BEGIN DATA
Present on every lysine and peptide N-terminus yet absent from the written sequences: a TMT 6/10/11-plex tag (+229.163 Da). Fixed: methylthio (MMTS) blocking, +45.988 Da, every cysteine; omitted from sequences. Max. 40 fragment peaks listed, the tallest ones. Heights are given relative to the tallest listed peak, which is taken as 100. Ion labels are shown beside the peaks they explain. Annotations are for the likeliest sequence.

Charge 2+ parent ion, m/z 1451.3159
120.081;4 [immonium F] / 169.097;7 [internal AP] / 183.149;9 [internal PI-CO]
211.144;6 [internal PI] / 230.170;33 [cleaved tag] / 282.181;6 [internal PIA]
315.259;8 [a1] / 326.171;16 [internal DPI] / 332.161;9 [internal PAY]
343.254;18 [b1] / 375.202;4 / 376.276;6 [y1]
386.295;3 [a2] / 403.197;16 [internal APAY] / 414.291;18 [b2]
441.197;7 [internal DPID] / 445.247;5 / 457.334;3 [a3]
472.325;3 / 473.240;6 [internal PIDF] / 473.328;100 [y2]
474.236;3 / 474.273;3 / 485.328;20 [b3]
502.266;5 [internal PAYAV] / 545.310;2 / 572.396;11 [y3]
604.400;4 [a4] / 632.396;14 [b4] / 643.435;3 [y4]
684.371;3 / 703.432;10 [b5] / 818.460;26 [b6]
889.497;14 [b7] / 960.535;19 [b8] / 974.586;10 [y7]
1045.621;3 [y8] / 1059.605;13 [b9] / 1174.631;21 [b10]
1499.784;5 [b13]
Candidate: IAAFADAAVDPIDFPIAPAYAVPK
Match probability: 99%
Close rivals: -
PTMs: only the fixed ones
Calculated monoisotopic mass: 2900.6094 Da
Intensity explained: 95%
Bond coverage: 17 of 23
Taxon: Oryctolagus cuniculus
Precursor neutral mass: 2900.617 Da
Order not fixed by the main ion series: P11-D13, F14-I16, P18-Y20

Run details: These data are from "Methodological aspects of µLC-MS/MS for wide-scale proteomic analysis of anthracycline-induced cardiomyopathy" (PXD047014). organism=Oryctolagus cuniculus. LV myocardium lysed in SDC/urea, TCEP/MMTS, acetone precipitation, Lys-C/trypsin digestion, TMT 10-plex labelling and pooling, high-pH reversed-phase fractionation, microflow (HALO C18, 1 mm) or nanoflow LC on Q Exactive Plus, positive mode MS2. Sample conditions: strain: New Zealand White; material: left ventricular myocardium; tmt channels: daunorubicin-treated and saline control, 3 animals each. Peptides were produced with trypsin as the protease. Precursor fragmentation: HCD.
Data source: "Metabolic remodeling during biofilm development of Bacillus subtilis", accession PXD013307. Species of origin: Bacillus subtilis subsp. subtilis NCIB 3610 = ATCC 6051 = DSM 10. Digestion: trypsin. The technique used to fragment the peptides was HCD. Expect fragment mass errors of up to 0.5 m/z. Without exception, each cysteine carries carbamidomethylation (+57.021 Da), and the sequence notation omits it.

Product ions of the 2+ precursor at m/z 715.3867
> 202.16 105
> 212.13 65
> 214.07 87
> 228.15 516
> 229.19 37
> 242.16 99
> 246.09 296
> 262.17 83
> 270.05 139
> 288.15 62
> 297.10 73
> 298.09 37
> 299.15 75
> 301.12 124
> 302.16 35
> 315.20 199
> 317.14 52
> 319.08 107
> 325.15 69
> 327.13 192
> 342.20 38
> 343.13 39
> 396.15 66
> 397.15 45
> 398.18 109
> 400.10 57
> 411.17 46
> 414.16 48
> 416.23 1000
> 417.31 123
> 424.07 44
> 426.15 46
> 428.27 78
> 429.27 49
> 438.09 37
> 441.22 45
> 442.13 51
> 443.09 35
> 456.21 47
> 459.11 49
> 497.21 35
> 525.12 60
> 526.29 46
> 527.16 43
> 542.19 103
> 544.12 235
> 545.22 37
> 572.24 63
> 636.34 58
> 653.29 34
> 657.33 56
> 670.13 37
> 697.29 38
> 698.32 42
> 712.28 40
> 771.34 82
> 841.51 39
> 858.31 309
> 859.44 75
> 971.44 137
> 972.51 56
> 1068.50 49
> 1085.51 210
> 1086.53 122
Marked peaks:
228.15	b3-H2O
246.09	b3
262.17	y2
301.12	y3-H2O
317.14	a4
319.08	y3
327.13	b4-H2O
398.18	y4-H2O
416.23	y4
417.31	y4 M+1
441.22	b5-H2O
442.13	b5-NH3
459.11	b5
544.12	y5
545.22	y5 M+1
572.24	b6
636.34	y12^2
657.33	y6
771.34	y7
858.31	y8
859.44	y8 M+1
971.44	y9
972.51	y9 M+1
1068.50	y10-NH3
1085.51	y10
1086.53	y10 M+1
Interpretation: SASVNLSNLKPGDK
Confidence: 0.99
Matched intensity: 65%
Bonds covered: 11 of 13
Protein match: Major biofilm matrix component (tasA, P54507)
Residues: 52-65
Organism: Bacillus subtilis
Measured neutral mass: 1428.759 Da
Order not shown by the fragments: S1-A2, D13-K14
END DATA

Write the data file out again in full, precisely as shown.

Present on every lysine and peptide N-terminus yet absent from the written sequences: a TMT 6/10/11-plex tag (+229.163 Da). Fixed: methylthio (MMTS) blocking, +45.988 Da, every cysteine; omitted from sequences. Max. 40 fragment peaks listed, the tallest ones. Heights are given relative to the tallest listed peak, which is taken as 100. Ion labels are shown beside the peaks they explain. Annotations are for the likeliest sequence.

Charge 2+ parent ion, m/z 1451.3159
120.081;4 [immonium F] / 169.097;7 [internal AP] / 183.149;9 [internal PI-CO]
211.144;6 [internal PI] / 230.170;33 [cleaved tag] / 282.181;6 [internal PIA]
315.259;8 [a1] / 326.171;16 [internal DPI] / 332.161;9 [internal PAY]
343.254;18 [b1] / 375.202;4 / 376.276;6 [y1]
386.295;3 [a2] / 403.197;16 [internal APAY] / 414.291;18 [b2]
441.197;7 [internal DPID] / 445.247;5 / 457.334;3 [a3]
472.325;3 / 473.240;6 [internal PIDF] / 473.328;100 [y2]
474.236;3 / 474.273;3 / 485.328;20 [b3]
502.266;5 [internal PAYAV] / 545.310;2 / 572.396;11 [y3]
604.400;4 [a4] / 632.396;14 [b4] / 643.435;3 [y4]
684.371;3 / 703.432;10 [b5] / 818.460;26 [b6]
889.497;14 [b7] / 960.535;19 [b8] / 974.586;10 [y7]
1045.621;3 [y8] / 1059.605;13 [b9] / 1174.631;21 [b10]
1499.784;5 [b13]
Candidate: IAAFADAAVDPIDFPIAPAYAVPK
Match probability: 99%
Close rivals: -
PTMs: only the fixed ones
Calculated monoisotopic mass: 2900.6094 Da
Intensity explained: 95%
Bond coverage: 17 of 23
Taxon: Oryctolagus cuniculus
Precursor neutral mass: 2900.617 Da
Order not fixed by the main ion series: P11-D13, F14-I16, P18-Y20

Run details: These data are from "Methodological aspects of µLC-MS/MS for wide-scale proteomic analysis of anthracycline-induced cardiomyopathy" (PXD047014). organism=Oryctolagus cuniculus. LV myocardium lysed in SDC/urea, TCEP/MMTS, acetone precipitation, Lys-C/trypsin digestion, TMT 10-plex labelling and pooling, high-pH reversed-phase fractionation, microflow (HALO C18, 1 mm) or nanoflow LC on Q Exactive Plus, positive mode MS2. Sample conditions: strain: New Zealand White; material: left ventricular myocardium; tmt channels: daunorubicin-treated and saline control, 3 animals each. Peptides were produced with trypsin as the protease. Precursor fragmentation: HCD.
Data source: "Metabolic remodeling during biofilm development of Bacillus subtilis", accession PXD013307. Species of origin: Bacillus subtilis subsp. subtilis NCIB 3610 = ATCC 6051 = DSM 10. Digestion: trypsin. The technique used to fragment the peptides was HCD. Expect fragment mass errors of up to 0.5 m/z. Without exception, each cysteine carries carbamidomethylation (+57.021 Da), and the sequence notation omits it.

Product ions of the 2+ precursor at m/z 715.3867
> 202.16 105
> 212.13 65
> 214.07 87
> 228.15 516
> 229.19 37
> 242.16 99
> 246.09 296
> 262.17 83
> 270.05 139
> 288.15 62
> 297.10 73
> 298.09 37
> 299.15 75
> 301.12 124
> 302.16 35
> 315.20 199
> 317.14 52
> 319.08 107
> 325.15 69
> 327.13 192
> 342.20 38
> 343.13 39
> 396.15 66
> 397.15 45
> 398.18 109
> 400.10 57
> 411.17 46
> 414.16 48
> 416.23 1000
> 417.31 123
> 424.07 44
> 426.15 46
> 428.27 78
> 429.27 49
> 438.09 37
> 441.22 45
> 442.13 51
> 443.09 35
> 456.21 47
> 459.11 49
> 497.21 35
> 525.12 60
> 526.29 46
> 527.16 43
> 542.19 103
> 544.12 235
> 545.22 37
> 572.24 63
> 636.34 58
> 653.29 34
> 657.33 56
> 670.13 37
> 697.29 38
> 698.32 42
> 712.28 40
> 771.34 82
> 841.51 39
> 858.31 309
> 859.44 75
> 971.44 137
> 972.51 56
> 1068.50 49
> 1085.51 210
> 1086.53 122
Marked peaks:
228.15	b3-H2O
246.09	b3
262.17	y2
301.12	y3-H2O
317.14	a4
319.08	y3
327.13	b4-H2O
398.18	y4-H2O
416.23	y4
417.31	y4 M+1
441.22	b5-H2O
442.13	b5-NH3
459.11	b5
544.12	y5
545.22	y5 M+1
572.24	b6
636.34	y12^2
657.33	y6
771.34	y7
858.31	y8
859.44	y8 M+1
971.44	y9
972.51	y9 M+1
1068.50	y10-NH3
1085.51	y10
1086.53	y10 M+1
Interpretation: SASVNLSNLKPGDK
Confidence: 0.99
Matched intensity: 65%
Bonds covered: 11 of 13
Protein match: Major biofilm matrix component (tasA, P54507)
Residues: 52-65
Organism: Bacillus subtilis
Measured neutral mass: 1428.759 Da
Order not shown by the fragments: S1-A2, D13-K14